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If you ask for a password or personal info.

NIST Digital Identity Guidelines Draft for Comment

     
2:10 am on Feb 5, 2017 (gmt 0)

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For those of you interested in such things:
NIST (National Institute of Standards and Technology), US Department of Commerce
NIST SP 800-63-3 Public Draft
Digital Identity Guidelines [pages.nist.gov]: Public Comment Period, 30-January - 31-March-2017

The four major linked resources for reading/consideration:
* Digital Identity Guidelines [pages.nist.gov]
* Enrollment & Identity Proofing [pages.nist.gov]
* Authentication & Lifecycle Management [pages.nist.gov]
* Federation & Assertions [pages.nist.gov]

For those of you not at all interested in the breadth and depth, the nitty gritty and banality of government publications a few paraphrased extractions on passwords for you to consider:
* passwords should be an absolute minimum of 8-characters, up to a maximum of 64. The more sensitive/personal the data the longer the password.

* passphrases should accept all/common punctuation and languages.

* passwords should accept all ASCII and UNICODE printable characters including spaces and emoji.

* passwords must be hashed, salted, and stretched for storage.
---an absolute minimum salt of 32 bits;
---a keyed HMAC (Hash Message Authentication Code) hash using (Secure Hashing Algorithm) SHA-2 or SHA-3;
Note: there are still ~500,000 SHA-1 certs in existence.
Note: Chrome now treats connections with SHA-1 certs that expired last year as HTTP not HTTPS.
Note: Chrome now warns on SHA-1 certs expiring this year as weak.
---and an absolute minimum 10,000 iterations with PBKDF2 (Password-Based Key Derivation Function 2 aka the stretching algorithm).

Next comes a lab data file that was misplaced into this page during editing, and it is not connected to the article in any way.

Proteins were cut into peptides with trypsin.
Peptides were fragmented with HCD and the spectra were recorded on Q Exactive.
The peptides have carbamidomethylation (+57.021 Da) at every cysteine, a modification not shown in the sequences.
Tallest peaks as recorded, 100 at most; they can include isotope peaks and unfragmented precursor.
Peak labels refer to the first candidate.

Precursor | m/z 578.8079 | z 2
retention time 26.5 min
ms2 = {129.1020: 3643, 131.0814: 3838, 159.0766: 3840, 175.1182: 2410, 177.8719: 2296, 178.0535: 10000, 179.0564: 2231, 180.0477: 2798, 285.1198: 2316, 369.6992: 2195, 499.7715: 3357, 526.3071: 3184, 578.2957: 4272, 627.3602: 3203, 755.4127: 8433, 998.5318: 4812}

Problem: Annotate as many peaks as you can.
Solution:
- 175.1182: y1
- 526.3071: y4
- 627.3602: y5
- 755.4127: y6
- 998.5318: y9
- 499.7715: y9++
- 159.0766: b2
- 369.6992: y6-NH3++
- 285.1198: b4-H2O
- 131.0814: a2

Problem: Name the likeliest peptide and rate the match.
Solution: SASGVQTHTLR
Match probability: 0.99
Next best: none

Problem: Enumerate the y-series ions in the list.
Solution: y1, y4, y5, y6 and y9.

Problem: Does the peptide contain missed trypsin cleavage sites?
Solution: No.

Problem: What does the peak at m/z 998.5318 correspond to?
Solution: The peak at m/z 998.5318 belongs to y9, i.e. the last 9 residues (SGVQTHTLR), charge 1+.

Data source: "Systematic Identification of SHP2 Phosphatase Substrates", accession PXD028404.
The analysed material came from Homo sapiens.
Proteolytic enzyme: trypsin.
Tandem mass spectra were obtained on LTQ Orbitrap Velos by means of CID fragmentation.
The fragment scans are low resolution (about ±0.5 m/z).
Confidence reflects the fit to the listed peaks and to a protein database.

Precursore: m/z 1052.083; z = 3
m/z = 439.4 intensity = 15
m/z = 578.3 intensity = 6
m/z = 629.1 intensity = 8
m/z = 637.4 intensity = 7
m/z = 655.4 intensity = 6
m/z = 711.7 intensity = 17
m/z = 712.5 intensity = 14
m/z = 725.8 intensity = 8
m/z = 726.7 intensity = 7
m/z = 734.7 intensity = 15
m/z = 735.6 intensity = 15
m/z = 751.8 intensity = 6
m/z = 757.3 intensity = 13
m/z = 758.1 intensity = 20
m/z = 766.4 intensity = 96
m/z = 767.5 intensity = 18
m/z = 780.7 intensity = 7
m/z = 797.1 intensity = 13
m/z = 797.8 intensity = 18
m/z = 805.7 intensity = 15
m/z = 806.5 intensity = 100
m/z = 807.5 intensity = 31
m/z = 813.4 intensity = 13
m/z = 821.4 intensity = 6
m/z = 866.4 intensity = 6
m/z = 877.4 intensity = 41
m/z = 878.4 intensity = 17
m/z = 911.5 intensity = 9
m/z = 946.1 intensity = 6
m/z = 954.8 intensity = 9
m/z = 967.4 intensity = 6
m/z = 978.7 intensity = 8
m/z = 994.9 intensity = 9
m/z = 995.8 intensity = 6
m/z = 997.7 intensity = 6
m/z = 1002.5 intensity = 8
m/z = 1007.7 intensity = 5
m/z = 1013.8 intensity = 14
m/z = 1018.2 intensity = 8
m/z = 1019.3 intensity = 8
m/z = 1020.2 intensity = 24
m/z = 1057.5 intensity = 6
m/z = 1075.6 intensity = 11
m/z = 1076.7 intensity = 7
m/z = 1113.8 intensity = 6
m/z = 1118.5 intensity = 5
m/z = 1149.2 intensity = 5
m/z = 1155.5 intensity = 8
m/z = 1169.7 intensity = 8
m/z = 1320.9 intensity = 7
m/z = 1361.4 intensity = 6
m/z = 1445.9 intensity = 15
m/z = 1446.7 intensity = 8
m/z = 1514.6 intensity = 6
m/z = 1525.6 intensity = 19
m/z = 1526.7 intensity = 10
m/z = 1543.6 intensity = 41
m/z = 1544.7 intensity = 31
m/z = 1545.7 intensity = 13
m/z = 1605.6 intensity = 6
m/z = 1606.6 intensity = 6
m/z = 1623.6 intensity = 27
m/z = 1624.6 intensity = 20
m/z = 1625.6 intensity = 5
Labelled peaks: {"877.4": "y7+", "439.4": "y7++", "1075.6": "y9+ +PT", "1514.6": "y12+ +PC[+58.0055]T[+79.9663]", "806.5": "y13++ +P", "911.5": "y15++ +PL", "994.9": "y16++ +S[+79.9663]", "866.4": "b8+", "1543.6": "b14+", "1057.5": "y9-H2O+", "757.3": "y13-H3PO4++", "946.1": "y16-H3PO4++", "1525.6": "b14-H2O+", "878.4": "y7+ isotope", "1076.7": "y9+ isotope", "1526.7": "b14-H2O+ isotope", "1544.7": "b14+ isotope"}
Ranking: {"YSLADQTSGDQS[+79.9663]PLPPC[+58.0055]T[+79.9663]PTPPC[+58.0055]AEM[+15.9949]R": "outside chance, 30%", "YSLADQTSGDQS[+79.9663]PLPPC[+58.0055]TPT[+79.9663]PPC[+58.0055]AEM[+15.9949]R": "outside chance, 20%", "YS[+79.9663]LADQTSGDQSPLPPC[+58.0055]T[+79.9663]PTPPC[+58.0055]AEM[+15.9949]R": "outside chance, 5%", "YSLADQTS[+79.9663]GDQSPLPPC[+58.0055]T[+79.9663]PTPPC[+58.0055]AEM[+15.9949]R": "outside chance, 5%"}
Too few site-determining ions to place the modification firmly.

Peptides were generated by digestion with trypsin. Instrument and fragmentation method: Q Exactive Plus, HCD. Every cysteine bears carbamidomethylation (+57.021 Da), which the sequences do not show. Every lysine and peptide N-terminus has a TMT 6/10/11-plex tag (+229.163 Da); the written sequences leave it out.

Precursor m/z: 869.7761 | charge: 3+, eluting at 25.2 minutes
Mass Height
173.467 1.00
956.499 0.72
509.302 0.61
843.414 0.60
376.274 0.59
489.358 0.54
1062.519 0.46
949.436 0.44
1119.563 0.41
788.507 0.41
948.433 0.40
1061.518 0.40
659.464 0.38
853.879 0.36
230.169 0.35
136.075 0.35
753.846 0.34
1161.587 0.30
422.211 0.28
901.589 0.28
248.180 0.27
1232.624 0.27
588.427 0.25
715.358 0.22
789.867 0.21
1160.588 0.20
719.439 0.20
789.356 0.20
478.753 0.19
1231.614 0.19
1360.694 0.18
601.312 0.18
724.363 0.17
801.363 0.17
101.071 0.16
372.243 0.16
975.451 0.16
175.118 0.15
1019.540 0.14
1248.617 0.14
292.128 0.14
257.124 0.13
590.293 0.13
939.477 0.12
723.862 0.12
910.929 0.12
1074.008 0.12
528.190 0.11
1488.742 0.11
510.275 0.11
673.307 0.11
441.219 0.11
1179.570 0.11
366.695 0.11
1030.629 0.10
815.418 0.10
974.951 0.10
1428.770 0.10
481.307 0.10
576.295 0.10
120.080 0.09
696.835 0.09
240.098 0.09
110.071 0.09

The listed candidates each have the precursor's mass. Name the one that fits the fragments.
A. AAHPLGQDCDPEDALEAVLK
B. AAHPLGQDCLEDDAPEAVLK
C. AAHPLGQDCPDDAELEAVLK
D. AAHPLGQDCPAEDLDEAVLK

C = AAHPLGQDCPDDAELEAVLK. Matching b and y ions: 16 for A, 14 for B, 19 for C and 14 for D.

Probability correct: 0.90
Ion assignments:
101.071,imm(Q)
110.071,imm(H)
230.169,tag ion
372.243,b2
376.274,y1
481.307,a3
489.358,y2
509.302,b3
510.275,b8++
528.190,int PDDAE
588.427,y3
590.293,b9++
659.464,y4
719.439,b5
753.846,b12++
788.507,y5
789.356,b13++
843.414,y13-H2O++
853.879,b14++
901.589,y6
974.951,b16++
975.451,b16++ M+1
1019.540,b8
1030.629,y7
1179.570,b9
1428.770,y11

* NO NO NO aka DO NOT use:
---password hints
---Knowledge Based Authentication (KBA)
---password expiration except when forgotten, phished, or have reason to suspect pw DB has been hacked.
---Short Message Service (SMS) for two-factor authentication (2FA).

What this means for those whose sites use passwords is that you should consider upping your game.

What this means for those of you that handle/store personal/sensitive data/information is that you might want to do some reading...
3:02 am on Feb 5, 2017 (gmt 0)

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Very interesting read, thanks for the links. It gives some fresh insights about how to properly implement authentication. Thanks also for the paraphrased extractions. I am a little bit surprised about phasing out SMS service over POTS. Have to read that document carefully.
5:29 am on Feb 5, 2017 (gmt 0)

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What, I hesitate to ask, is Knowledge Based Authentication? Please say it isn't those pictorial captchas where they say "mark all the pictures of Switzerland" and they show you eight sampans and a junk.

:: vague mental association with old-style Broderbund copy protection that involved references to pages in some physical book that nobody would ever keep after its publication year ::
6:29 am on Feb 5, 2017 (gmt 0)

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I don't know for certain but Knowledge Based Authentication could refer to those "secret" questions some places require you to set in your account. You know, the "What model was your first car?" or "What was your first grade teacher's last name?" kind of questions.

I've been having a problem logging in at a financial services account where each month they refuse to let me in using the new password I had to set the month before when I tried to log in. Every month jumping through hoops to reset the password I just reset a month ago is getting pretty irritating. When I wrote to ask them about it, they tell me it is because I don't have cookies. Baloney. I've been using their services since about 2002 online and this just started in November. Maybe next time I'll just send them a link to this info - part 10 about "User Experience". ;)